The Street Fighter II Movie Is Why I Love Cars and Driving Stick

Street Fighter II: The Animated Movie has some of the best driving scenes in an anime film.

byJosé Rodríguez Jr|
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Many of us can trace a beloved memory to a make or model that turned us into car enthusiasts. Maybe one of your folks owned a car that you came to love over time, or maybe you had a poster hanging on your bedroom wall of a supercar or a Formula 1 machine when you were a kid. I can point to the exact moment I became a car lover, and funnily enough, it was thanks to the game Street Fighter rather than a specific car or motorsport. 

Back in the mid-‘90s, a feature-length anime adaptation of the fighting game franchise came out in the U.S. as Street Fighter II: The Animated Movie. It was based on the 1991 sequel to the original arcade game, instead of being a follow-up to the live-action Street Fighter movie. I’ll let you decide whether the latter attempt at making a Street Fighter film starring Jean-Claude Van Damme And Raul Julia is awful or awfully great, but the animated movie is undeniably good.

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Not only does it feature some of the best fight scenes of anime as a medium, full stop—a solemn Ryu awash in lightning as he readies a Hadouken for a towering Sagat comes to mind—but it also features an excellent car cast, which includes vehicles from Acura, BMW, Ford, and Porsche. It was this commitment to kick-ass cars, along with the memorable characters who drove them, that captured my attention. 

There are two scenes in particular that I recall to this day, both of which I credit as the source of my love of cars. One shows Captain Guile speeding through traffic to come to the aid of Chun-Li, who was ambushed by Vega in her apartment. The masked killer had been creeping on Chun-Li in the shower, waiting for the right moment to strike. Guile tries to call Chun-Li to warn her of the impending danger, as the fight begins.

But lo and behold, Guile was behind the wheel of his 1965 Ford Mustang GT350, and when he overhears the battle at the end of the other line, he shifts the Mustang into high gear and cuts through dense traffic to reach her. The Mustang part lasts only a few moments, but shows Guile expertly disengage the clutch and shift, weaving through cars in his glorious blue pony car with white racing stripes. As a kid, the scene left me wide-eyed and speechless. What driving precision was this? What expert operation of an outstanding machine—and from America’s preeminent warrior, no less?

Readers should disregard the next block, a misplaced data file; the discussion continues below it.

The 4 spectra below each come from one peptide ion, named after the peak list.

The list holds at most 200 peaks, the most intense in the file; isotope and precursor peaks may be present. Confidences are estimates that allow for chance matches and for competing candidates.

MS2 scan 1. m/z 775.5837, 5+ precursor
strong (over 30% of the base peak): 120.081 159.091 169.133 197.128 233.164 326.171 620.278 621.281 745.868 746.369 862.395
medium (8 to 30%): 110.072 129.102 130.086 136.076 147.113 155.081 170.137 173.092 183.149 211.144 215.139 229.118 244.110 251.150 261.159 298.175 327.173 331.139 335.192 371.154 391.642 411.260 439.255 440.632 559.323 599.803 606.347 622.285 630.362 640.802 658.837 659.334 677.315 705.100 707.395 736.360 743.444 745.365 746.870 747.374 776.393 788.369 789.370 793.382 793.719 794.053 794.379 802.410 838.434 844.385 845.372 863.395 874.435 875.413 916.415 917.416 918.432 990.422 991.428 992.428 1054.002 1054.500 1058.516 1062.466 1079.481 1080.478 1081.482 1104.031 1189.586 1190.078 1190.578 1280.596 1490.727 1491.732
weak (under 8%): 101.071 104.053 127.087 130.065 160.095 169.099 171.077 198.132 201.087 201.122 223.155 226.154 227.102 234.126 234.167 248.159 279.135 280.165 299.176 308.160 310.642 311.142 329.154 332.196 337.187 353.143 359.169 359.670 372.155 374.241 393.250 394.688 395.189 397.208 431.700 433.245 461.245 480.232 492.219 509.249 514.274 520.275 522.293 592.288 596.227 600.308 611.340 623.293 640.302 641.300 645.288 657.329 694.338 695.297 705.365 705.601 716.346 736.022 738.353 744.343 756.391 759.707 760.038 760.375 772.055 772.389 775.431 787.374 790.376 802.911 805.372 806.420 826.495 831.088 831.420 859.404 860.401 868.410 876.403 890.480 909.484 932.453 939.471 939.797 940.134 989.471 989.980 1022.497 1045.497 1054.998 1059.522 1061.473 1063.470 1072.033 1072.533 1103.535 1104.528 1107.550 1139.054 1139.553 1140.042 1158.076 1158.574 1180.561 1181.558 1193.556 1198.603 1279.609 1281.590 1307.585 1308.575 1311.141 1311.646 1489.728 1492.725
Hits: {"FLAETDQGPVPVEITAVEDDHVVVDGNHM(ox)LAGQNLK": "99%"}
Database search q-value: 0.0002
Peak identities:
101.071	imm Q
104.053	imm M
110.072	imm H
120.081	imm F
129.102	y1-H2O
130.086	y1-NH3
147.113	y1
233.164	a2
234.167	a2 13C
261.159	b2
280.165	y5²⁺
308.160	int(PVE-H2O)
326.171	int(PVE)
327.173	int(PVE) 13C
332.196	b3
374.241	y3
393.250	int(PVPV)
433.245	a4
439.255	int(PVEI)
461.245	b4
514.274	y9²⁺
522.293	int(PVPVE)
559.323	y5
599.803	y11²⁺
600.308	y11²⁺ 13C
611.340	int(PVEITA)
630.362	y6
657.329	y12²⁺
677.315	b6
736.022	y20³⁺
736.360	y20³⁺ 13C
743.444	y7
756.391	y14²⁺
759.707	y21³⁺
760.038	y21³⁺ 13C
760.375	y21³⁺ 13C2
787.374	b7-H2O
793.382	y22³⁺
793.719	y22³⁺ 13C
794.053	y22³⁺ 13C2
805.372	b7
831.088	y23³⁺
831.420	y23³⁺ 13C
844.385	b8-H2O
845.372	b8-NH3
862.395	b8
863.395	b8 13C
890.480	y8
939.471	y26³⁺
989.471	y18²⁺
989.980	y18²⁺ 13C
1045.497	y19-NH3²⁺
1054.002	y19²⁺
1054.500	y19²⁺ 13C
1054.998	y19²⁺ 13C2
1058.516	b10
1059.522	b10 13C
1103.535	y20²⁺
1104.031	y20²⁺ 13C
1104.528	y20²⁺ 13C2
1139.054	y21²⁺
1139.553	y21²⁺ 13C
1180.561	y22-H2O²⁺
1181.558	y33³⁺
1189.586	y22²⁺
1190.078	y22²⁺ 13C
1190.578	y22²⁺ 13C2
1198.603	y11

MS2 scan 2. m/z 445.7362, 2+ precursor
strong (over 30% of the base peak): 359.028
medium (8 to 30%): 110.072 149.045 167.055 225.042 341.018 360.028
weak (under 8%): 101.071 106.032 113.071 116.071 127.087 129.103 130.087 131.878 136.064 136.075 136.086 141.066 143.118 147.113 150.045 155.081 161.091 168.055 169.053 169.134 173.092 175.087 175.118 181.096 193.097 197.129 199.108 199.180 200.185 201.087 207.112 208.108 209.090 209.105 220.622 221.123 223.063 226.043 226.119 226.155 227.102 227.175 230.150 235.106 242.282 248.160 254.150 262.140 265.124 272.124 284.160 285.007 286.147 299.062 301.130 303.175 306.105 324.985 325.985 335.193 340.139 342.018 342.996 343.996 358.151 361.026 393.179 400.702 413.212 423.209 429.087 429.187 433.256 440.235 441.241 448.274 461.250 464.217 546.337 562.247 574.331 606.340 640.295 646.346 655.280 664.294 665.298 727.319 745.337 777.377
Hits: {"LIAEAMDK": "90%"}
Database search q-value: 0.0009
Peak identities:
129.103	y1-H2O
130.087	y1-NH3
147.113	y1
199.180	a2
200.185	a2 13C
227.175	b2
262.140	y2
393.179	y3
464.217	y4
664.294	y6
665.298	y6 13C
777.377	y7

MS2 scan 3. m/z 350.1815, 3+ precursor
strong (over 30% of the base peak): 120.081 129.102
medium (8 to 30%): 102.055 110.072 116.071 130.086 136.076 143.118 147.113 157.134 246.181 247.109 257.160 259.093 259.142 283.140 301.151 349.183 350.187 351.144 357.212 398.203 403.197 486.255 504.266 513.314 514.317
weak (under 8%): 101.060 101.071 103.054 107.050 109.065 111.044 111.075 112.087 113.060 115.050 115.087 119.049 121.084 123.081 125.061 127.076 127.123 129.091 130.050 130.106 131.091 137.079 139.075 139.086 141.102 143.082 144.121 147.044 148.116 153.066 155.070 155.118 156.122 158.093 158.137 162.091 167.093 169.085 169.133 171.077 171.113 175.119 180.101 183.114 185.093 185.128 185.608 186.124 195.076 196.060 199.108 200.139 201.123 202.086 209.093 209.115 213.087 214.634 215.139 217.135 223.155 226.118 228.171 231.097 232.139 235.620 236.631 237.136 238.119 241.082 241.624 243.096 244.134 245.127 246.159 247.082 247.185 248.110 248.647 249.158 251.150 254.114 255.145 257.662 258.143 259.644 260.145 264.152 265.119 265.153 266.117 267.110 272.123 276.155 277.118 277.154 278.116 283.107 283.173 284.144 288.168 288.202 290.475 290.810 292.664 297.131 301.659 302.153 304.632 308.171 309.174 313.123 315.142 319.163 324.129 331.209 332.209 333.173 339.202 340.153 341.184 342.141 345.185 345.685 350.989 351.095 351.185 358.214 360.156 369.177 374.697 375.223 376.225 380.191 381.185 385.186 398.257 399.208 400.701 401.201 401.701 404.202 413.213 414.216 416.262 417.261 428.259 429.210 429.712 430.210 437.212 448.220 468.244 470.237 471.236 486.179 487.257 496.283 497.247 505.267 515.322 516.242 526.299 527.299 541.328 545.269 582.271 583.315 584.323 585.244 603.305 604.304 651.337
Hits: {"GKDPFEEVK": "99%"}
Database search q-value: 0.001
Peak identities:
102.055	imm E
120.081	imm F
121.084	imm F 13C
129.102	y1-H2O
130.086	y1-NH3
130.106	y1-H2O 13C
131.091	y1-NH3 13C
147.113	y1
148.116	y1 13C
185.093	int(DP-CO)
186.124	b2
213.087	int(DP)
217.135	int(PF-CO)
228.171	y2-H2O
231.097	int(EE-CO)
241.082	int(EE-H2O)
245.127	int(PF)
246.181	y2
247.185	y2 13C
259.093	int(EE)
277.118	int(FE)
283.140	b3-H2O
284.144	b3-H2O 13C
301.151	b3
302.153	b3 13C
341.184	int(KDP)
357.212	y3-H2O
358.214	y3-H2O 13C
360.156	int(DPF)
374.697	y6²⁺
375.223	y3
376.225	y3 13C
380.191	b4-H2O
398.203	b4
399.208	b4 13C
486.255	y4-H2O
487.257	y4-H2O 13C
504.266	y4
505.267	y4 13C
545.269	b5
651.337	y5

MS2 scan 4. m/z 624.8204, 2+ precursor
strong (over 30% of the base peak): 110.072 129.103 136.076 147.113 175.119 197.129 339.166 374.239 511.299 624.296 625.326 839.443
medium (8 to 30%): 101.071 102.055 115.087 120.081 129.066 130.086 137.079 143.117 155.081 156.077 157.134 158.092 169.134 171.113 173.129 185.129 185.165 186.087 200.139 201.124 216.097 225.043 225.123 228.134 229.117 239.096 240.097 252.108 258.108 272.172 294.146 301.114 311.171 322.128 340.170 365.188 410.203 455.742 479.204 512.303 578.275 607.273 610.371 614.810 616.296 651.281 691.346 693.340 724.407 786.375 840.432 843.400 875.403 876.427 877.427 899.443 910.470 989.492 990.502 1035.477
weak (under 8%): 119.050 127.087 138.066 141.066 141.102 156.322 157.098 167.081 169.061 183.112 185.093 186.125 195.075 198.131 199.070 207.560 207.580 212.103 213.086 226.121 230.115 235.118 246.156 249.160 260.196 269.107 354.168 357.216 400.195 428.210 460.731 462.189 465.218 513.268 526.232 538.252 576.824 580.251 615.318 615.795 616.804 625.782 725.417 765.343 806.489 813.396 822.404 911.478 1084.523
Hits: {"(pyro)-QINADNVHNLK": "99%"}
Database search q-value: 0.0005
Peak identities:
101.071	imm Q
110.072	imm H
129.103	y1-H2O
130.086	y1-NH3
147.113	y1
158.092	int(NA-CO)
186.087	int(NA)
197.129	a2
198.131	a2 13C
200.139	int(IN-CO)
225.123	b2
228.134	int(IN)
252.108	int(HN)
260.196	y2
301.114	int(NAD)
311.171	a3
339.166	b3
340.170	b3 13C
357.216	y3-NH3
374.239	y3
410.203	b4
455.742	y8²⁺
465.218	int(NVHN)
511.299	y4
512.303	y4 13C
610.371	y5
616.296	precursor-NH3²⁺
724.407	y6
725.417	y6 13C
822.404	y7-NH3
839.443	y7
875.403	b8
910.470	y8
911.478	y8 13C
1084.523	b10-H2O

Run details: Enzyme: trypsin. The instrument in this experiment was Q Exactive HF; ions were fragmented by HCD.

The other moment in the film is less dramatic, but no less impactful to me: while Ryu is off in the Himalayas training, his brash American counterpart Ken Masters is bombing around the Pacific Northwest in a red Porsche 911 Turbo. He proposes to his girlfriend as he drives the "Widowmaker" full-tilt down the highway.

All the while, Alice in Chains blasts on the radio, which is a testament to just how well this movie captures the spirit of the ‘90s. When Ken’s girlfriend Eliza turns down his unexpected proposal, she says, “Hey, don’t be angry.” To which Ken replies “I’m not” as dryly as possible, and punctuates whatever emotion he’s feeling at the time with an emphatic gear shift and a dangerous maneuver on the road.

Those two scenes clinched it. I would go on to love cars for the rest of my life, spurred on by the effortless cool of rowing your own gears, which gives any given drive a sense of drama—or, at least, a sense of purpose that is as cinematic as it is cathartic. The attention to detail animators paid to those sequences with Ken and Guile made me love cars and their operation in equal measure. Because what kid doesn’t want to be as cool as Ken or Guile? I knew I could never harness the power of a Hadouken blast like my childhood hero, Ryu. But I could certainly learn to master shifting gears behind the wheel of a bad-ass car, like the legends of Street Fighter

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